Rupert Pupkin Speaks: Twilight Timey: HARD TIMES, THE ONLY GAME IN TOWN & COVER GIRL ""

Wednesday, June 19, 2013

Twilight Timey: HARD TIMES, THE ONLY GAME IN TOWN & COVER GIRL

HARD TIMES(1975; Walter Hill)
Walter Hill is one of those directors that has several films that I consider to be among my all-time favorites. THE DRIVER(due out from Twilight Time later this summer), THE WARRIORS, SOUTHERN COMFORT and even STREETS OF FIRE are films I hold very close to my heart. That being said, I'd never seen HARD TIMES until this viewing. That's pretty ridiculous, especially considering how much I love Charles Bronson AND that's it's Walter Hill's directorial debut. It's a great film and I can't believe it took me so long to finally get to it. For my money, HARD TIMES is a better boxing movie than ROCKY, which would come out the following year.
It's a pretty simple story. Bronson is a drifter who happens upon a gambler(James Coburn) who is running some less-than-above-board bare knuckle boxing matches. Bronson demonstrates some prowess in the sport. They team up. This movie has some classic economy of setup. Within the first 10 minutes, we've established Bronson and Coburn's character's and Bronson is in his first fight. Fantastic. I love a good storyteller who doesn't waste any time cutting to the chase. Bronson was fresh off the success of DEATH WISH the previous year and he is in perfect "Bronson" form. Not too much talking, much kicking of ass. He was about 54 when this movie was made, but you'd never know it. And Coburn, who I adore is absolutely firing on all his cylinders. He's perfect for this fast-talking gambler type role and he nails it. Don't let me forget Strother Martin's doctor character either either. One of his introductory lines is "Some were born to fail and others have it thrust upon them" and that is a perfect character establishing bit. He's loaded with memorable dialogue like that. Martin should really be remembered more for this role than for COOL HAND LUKE in my opinion. The icing on the cake is Jill Ireland(she and Bronson were already married at this point). She's as lovely in this movie as I've ever seen her and it's easy to see why Charlie B fell for her.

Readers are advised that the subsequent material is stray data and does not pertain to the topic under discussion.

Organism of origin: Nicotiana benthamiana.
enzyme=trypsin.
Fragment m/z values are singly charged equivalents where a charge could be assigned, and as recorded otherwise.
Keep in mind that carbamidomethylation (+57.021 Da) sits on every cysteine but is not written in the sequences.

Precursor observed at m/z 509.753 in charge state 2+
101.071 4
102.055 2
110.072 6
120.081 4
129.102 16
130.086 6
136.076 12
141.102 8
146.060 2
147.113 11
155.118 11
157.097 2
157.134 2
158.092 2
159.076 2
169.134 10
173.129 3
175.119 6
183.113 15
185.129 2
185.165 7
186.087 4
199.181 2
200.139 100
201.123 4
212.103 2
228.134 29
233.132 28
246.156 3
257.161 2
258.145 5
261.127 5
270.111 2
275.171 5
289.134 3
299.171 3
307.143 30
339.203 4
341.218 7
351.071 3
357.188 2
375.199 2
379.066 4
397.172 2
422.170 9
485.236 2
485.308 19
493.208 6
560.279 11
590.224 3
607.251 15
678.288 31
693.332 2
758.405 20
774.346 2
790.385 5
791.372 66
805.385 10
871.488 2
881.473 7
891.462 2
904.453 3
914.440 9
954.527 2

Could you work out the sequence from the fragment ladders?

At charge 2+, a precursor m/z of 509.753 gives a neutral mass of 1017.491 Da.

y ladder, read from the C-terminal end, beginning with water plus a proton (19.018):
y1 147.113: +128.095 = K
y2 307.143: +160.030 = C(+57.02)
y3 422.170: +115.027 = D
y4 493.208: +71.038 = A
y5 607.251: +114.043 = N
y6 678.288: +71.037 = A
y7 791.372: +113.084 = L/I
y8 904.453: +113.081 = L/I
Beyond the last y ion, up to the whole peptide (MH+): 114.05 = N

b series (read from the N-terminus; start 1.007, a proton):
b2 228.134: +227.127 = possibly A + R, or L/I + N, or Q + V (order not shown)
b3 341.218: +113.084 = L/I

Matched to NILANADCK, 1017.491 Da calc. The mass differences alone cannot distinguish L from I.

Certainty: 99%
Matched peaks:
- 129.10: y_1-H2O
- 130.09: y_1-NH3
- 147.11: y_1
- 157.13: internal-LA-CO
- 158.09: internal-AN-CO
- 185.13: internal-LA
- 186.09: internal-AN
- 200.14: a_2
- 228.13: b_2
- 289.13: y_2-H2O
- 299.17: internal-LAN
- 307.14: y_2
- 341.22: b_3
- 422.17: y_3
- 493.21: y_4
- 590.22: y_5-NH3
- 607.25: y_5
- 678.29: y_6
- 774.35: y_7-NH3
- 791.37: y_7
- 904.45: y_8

The Great Depression-era backdop adds some grit to the proceedings. Hill really gets some nice period detail into the grimy locations he's chosen. There's a palpable air of desperation that can be felt throughout. There's also an undercurrent of darkness as well. A sense that these guys may be in over their heads and the bottom could drop out at any moment. Gambling in this era is even more difficult for me to watch for some reason. Funny and fitting that Twilight Time would release to gambling pictures on Blu-ray on the same day. An excellent choice!



THE ONLY GAME IN TOWN(1970; George Stevens)
In Robert K. Elder's new book The Best Film You've Never Seen, he interviews a bunch of directors about films they think are forgotten or took a critical beat down when they were released. He told me that one interview he didn't get, but wanted to was with Vincent Gallo.